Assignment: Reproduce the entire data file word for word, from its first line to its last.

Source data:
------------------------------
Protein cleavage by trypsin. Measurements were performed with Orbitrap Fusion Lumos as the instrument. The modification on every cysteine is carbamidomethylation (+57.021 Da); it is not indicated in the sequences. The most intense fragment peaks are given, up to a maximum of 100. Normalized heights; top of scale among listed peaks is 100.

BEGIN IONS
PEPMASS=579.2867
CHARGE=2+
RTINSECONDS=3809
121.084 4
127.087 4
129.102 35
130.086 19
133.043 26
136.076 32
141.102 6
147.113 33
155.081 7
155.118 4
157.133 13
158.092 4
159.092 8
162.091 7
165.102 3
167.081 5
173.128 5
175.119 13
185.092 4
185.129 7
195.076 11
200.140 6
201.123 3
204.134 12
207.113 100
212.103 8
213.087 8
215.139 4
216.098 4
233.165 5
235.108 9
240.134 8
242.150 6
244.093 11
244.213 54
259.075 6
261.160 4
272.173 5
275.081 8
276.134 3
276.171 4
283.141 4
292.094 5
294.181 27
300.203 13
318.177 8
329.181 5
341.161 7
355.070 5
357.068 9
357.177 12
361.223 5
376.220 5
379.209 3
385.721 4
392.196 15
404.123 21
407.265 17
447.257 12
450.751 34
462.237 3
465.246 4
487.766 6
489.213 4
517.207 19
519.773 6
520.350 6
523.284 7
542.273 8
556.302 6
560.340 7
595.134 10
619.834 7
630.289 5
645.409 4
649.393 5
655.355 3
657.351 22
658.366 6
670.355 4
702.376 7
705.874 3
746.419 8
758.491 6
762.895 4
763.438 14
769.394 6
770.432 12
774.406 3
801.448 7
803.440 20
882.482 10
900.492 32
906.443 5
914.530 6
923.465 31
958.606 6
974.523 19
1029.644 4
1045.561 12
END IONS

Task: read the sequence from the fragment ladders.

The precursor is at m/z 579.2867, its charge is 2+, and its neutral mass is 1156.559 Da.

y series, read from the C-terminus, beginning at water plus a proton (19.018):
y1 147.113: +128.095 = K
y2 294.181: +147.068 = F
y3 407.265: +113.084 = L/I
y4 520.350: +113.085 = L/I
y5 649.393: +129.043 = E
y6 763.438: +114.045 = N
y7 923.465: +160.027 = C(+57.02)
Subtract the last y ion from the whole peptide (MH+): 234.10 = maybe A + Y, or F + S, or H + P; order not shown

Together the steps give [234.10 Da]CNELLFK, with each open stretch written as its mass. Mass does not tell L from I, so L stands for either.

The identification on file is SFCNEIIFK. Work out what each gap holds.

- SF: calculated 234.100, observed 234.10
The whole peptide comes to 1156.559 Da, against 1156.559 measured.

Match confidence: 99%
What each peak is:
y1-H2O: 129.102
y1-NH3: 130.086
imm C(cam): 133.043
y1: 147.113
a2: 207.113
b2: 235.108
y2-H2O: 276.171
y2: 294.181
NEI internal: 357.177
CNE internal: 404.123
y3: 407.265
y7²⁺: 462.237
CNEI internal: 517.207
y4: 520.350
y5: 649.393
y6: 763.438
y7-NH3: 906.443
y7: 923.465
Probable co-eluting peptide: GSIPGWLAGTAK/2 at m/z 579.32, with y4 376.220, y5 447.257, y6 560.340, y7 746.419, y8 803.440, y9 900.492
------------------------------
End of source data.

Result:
Protein cleavage by trypsin. Measurements were performed with Orbitrap Fusion Lumos as the instrument. The modification on every cysteine is carbamidomethylation (+57.021 Da); it is not indicated in the sequences. The most intense fragment peaks are given, up to a maximum of 100. Normalized heights; top of scale among listed peaks is 100.

BEGIN IONS
PEPMASS=579.2867
CHARGE=2+
RTINSECONDS=3809
121.084 4
127.087 4
129.102 35
130.086 19
133.043 26
136.076 32
141.102 6
147.113 33
155.081 7
155.118 4
157.133 13
158.092 4
159.092 8
162.091 7
165.102 3
167.081 5
173.128 5
175.119 13
185.092 4
185.129 7
195.076 11
200.140 6
201.123 3
204.134 12
207.113 100
212.103 8
213.087 8
215.139 4
216.098 4
233.165 5
235.108 9
240.134 8
242.150 6
244.093 11
244.213 54
259.075 6
261.160 4
272.173 5
275.081 8
276.134 3
276.171 4
283.141 4
292.094 5
294.181 27
300.203 13
318.177 8
329.181 5
341.161 7
355.070 5
357.068 9
357.177 12
361.223 5
376.220 5
379.209 3
385.721 4
392.196 15
404.123 21
407.265 17
447.257 12
450.751 34
462.237 3
465.246 4
487.766 6
489.213 4
517.207 19
519.773 6
520.350 6
523.284 7
542.273 8
556.302 6
560.340 7
595.134 10
619.834 7
630.289 5
645.409 4
649.393 5
655.355 3
657.351 22
658.366 6
670.355 4
702.376 7
705.874 3
746.419 8
758.491 6
762.895 4
763.438 14
769.394 6
770.432 12
774.406 3
801.448 7
803.440 20
882.482 10
900.492 32
906.443 5
914.530 6
923.465 31
958.606 6
974.523 19
1029.644 4
1045.561 12
END IONS

Task: read the sequence from the fragment ladders.

The precursor is at m/z 579.2867, its charge is 2+, and its neutral mass is 1156.559 Da.

y series, read from the C-terminus, beginning at water plus a proton (19.018):
y1 147.113: +128.095 = K
y2 294.181: +147.068 = F
y3 407.265: +113.084 = L/I
y4 520.350: +113.085 = L/I
y5 649.393: +129.043 = E
y6 763.438: +114.045 = N
y7 923.465: +160.027 = C(+57.02)
Subtract the last y ion from the whole peptide (MH+): 234.10 = maybe A + Y, or F + S, or H + P; order not shown

Together the steps give [234.10 Da]CNELLFK, with each open stretch written as its mass. Mass does not tell L from I, so L stands for either.

The identification on file is SFCNEIIFK. Work out what each gap holds.

- SF: calculated 234.100, observed 234.10
The whole peptide comes to 1156.559 Da, against 1156.559 measured.

Match confidence: 99%
What each peak is:
y1-H2O: 129.102
y1-NH3: 130.086
imm C(cam): 133.043
y1: 147.113
a2: 207.113
b2: 235.108
y2-H2O: 276.171
y2: 294.181
NEI internal: 357.177
CNE internal: 404.123
y3: 407.265
y7²⁺: 462.237
CNEI internal: 517.207
y4: 520.350
y5: 649.393
y6: 763.438
y7-NH3: 906.443
y7: 923.465
Probable co-eluting peptide: GSIPGWLAGTAK/2 at m/z 579.32, with y4 376.220, y5 447.257, y6 560.340, y7 746.419, y8 803.440, y9 900.492